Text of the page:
18/01/2016Bargaining Strategy, Bargaining, Negotiation, Tactics

We explore 4 key, recurring points that regularly arise from our Masterclasses and In-house Intensives. You may be shocked.

As part of our 2-day Enterprise Bargaining Strategy and Tactics Masterclasses, and as the central part of our In-House Intensives, we analyse our clients' internal and external bargaining environment to arrive at key recommendations for their next EBA negotiations.

Surprisingly, or perhaps unsurprisingly depending on your previous experience and point of view, the following key issues stand-out, as to what has to change to stop employers repeating their past poor experience from enterprise bargaining negotiations -

  1. Its all about Communication...

    A recurring theme is our clients discover they are not effectively and consistently communicating their business imperatives to their employees. Research conducted by the Labour Ministers Council back in 1999 (the data might be old, but remains as relevant as ever) into why employees join unions, found that "an incompetent management structure and poor management communications devalue a worker’s feeling of accomplishment and satisfaction".

    Or in my words, "I work for idiots who tell me nothing about what is really going on here".

    The point is, how can you blame your employees for being led by 'dissidents' (often 'outsiders' such as unions), if you have't done enough to tell them why certain decisions are being made? Perhaps there is a misplaced sense of paternalism at play here ("they can't handle the truth"), but if your employees can't trust what you are saying because you - conveniently - only try to tell them bad news in the middle of your EBA negotiations, then don't expect a positive reception next time you try that approach.

    Some clients come to the stunning realisation that they have indeed disenfranchised their own employees by limiting important communications to elected representatives - why may or may not faithfully report back to your employees the same information they have been given by their employer.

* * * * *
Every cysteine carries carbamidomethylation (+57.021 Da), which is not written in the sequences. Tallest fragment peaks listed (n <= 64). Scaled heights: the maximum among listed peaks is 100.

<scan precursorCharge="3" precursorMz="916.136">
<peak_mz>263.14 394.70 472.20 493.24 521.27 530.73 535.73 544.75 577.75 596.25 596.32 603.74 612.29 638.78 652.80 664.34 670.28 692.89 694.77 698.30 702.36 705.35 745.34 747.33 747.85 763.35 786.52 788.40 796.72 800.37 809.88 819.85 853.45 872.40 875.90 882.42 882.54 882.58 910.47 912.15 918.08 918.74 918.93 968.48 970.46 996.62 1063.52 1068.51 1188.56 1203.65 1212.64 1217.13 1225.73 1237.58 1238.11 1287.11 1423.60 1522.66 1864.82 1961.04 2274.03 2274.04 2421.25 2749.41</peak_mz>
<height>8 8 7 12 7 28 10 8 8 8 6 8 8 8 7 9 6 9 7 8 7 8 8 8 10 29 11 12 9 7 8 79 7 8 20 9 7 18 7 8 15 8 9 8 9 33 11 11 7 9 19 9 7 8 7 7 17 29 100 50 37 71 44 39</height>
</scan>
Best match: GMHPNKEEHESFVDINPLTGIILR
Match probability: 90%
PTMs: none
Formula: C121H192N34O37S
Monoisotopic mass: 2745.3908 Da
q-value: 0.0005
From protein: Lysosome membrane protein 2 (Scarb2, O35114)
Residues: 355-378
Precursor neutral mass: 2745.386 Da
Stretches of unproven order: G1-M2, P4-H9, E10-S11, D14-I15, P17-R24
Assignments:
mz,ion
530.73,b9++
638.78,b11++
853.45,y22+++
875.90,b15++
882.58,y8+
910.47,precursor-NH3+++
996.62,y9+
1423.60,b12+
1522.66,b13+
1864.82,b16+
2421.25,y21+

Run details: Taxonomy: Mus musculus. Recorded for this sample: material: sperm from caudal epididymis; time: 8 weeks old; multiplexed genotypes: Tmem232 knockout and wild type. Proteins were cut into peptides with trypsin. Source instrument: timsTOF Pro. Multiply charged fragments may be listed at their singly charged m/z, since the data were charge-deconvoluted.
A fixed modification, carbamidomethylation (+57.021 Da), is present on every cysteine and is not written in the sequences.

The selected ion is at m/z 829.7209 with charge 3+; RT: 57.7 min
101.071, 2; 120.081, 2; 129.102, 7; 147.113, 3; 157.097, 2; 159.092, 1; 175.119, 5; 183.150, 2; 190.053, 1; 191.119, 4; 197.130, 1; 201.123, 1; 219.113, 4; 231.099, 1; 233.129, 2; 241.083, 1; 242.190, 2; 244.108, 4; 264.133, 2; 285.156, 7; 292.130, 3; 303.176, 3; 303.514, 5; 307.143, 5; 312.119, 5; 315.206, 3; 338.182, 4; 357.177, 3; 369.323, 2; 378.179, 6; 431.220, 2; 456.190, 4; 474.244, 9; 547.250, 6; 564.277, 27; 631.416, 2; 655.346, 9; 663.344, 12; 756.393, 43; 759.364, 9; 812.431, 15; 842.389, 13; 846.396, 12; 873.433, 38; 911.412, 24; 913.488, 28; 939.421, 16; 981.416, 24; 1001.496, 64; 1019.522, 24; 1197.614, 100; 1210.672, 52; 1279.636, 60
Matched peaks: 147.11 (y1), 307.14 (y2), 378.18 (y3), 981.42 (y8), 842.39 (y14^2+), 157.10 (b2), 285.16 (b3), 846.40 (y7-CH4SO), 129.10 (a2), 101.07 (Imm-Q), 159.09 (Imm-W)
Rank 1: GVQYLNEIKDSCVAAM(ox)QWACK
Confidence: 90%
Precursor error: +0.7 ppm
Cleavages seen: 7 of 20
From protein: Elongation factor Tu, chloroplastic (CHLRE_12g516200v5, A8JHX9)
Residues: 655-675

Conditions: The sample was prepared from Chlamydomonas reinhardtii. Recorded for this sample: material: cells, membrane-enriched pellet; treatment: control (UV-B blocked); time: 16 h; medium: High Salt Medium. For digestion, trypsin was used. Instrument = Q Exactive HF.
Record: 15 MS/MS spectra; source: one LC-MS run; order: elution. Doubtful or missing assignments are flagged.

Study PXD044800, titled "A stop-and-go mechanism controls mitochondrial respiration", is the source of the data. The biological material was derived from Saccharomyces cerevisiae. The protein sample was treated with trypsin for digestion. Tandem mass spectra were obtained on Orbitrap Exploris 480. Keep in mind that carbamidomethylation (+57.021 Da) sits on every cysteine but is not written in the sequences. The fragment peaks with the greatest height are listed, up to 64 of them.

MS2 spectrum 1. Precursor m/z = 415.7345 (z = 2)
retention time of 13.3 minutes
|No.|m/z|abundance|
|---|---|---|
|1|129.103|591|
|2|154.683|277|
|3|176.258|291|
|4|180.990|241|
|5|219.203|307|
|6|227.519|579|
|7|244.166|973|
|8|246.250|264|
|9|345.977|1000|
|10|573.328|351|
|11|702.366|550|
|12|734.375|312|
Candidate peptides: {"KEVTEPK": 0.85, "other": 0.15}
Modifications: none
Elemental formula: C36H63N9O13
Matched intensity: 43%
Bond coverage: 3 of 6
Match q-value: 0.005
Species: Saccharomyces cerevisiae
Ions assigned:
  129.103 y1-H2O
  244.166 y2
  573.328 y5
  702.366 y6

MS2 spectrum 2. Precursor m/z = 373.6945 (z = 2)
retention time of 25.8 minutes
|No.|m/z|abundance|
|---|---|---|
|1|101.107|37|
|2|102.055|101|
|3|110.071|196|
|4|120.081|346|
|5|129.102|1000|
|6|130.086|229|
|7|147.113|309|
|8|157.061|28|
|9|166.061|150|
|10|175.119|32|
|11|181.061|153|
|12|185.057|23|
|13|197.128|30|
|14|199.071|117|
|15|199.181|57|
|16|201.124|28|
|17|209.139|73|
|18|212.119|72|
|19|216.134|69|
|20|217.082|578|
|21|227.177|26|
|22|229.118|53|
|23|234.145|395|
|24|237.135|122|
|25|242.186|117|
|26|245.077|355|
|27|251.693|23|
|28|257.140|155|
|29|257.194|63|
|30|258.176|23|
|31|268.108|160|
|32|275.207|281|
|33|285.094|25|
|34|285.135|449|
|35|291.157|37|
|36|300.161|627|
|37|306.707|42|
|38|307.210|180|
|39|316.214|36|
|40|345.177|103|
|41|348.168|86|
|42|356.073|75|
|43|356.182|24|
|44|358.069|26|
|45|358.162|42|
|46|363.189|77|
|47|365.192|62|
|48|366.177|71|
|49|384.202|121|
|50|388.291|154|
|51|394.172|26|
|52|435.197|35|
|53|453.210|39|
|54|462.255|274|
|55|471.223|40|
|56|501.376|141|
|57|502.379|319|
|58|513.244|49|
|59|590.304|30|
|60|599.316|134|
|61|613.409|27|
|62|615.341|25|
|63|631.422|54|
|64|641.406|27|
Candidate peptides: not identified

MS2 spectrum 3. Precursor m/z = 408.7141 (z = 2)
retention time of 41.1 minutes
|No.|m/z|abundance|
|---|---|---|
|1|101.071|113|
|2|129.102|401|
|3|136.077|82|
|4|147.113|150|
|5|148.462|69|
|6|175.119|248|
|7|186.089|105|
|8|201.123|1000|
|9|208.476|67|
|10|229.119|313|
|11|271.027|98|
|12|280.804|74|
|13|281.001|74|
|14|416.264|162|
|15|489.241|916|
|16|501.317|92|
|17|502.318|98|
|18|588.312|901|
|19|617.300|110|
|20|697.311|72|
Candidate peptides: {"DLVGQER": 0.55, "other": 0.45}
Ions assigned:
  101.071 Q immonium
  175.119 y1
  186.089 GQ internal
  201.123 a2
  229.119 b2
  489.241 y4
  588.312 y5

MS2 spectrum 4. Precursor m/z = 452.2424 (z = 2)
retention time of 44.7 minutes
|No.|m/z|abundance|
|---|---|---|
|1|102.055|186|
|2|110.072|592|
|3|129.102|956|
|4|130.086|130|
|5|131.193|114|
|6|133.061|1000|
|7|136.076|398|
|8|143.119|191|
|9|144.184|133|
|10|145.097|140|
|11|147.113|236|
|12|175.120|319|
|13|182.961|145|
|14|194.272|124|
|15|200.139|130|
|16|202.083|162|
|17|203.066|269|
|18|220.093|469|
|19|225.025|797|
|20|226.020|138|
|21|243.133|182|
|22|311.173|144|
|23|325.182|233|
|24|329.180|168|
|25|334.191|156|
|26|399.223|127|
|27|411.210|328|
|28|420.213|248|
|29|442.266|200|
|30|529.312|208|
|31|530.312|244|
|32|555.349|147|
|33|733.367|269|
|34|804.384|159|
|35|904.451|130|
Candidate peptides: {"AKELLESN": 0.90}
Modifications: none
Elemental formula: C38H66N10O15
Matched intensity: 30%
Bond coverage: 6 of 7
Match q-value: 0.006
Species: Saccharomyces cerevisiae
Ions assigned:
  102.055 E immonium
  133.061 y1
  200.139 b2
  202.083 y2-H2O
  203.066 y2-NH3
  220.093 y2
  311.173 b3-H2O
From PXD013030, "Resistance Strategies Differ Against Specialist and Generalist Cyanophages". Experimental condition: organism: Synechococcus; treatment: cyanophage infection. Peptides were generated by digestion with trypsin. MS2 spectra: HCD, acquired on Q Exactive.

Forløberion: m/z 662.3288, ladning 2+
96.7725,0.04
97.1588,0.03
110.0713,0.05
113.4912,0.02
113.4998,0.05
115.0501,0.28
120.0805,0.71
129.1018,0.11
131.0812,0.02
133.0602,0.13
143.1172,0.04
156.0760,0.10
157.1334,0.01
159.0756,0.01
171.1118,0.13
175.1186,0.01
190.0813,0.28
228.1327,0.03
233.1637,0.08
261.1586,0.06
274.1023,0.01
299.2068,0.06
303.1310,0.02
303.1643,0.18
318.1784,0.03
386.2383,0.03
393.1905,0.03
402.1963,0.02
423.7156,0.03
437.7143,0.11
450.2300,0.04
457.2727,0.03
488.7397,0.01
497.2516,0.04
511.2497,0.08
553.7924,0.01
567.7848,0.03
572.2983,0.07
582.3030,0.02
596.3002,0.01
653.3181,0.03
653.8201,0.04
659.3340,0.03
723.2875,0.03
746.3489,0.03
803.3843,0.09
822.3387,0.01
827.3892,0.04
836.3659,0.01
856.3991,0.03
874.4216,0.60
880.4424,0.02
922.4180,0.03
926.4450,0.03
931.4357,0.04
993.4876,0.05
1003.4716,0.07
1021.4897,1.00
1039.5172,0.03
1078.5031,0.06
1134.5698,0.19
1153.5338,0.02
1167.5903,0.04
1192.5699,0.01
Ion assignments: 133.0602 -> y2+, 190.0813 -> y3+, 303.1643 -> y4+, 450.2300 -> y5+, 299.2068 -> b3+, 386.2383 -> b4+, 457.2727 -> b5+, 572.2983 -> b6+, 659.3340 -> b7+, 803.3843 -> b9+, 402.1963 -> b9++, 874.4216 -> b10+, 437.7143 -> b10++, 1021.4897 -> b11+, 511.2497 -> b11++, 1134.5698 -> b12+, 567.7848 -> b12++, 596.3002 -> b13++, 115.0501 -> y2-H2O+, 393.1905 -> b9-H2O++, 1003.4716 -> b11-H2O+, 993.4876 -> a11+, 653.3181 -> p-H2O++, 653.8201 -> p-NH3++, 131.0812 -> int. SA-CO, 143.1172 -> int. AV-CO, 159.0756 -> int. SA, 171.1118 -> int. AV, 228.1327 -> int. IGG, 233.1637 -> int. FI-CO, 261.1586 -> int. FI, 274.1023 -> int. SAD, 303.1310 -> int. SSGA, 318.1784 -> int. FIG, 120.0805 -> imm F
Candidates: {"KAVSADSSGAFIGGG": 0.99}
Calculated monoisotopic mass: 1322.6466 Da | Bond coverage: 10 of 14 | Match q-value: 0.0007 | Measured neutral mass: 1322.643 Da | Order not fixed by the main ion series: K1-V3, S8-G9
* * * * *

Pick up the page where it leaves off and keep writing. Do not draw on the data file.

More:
If you expect understanding and respect from your employees, then you need to build that trust relationship well before your EBA negotiations.
  2. Have a Strategy

    Don't confuse your strategy with tactics (more about tactics below). Tactics might change meeting to meeting (or even within a meeting), but your negotiating strategy should be a clear and simple (perhaps only a phrase or few sentences), and fairly immutable statement, of how you will succeed in your negotiations.

    An example of some (simplified) recent strategy statements we have developed with clients - "if we don't limit our labour cost increases to at or below inflation, we will eventually go out of business"; "we can get a better result from not reaching an agreement on the terms the union expects to achieve"; or a positive note, such as "we will communicate our clear vision for the future to overcome any mis-information they might be receiving, and walk the talk to show we mean what we say".
  3. Realise the "Other Side" Might be Competing with You

    If you are negotiating with a counterpart in your negotiations who is competing to achieve different goals than yours (and that is probably going to be most of the time), then they will probably use tactical devices to further their goals. Your job is to deal with their tactics appropriately (which might include ignoring or otherwise neutralising their tactics), whilst getting them to co-operate sufficiently to achieve your strategic outcomes.

    When considered in that way, it can become obvious that trying to be liked by the "other side" in your negotiation - perhaps by giving away concessions to them and getting nothing in return - isn't going to end well for your business. Negotiating in a principled way will at least be likely to earn you respect.

    Our website has a range of articles exploring competitive tactics used in negotiations - our Masterclass explores 6 different categories of tactics you might encounter, or even use yourself.
  4. Start Preparations Early

    If your negotiating counterpart is a union, then they are very likely to be negotiating enterprise agreements on a fairly regular basis - a lot more regularly than you are. If you are going to overcome their tactics, get through to your employees and achieve your strategy, don't expect you can "wing it" and achieve that result in the few weeks leading up to your negotiations. The other side almost certainly won't be.

    Start early, plan to succeed.

Our next 2-day EBA Strategy and Tactics Masterclass will be held in Sydney on 7 and 8 June, 2016.

Click here for Masterclass details or to register online. Early bird discount ends 2 May 2016.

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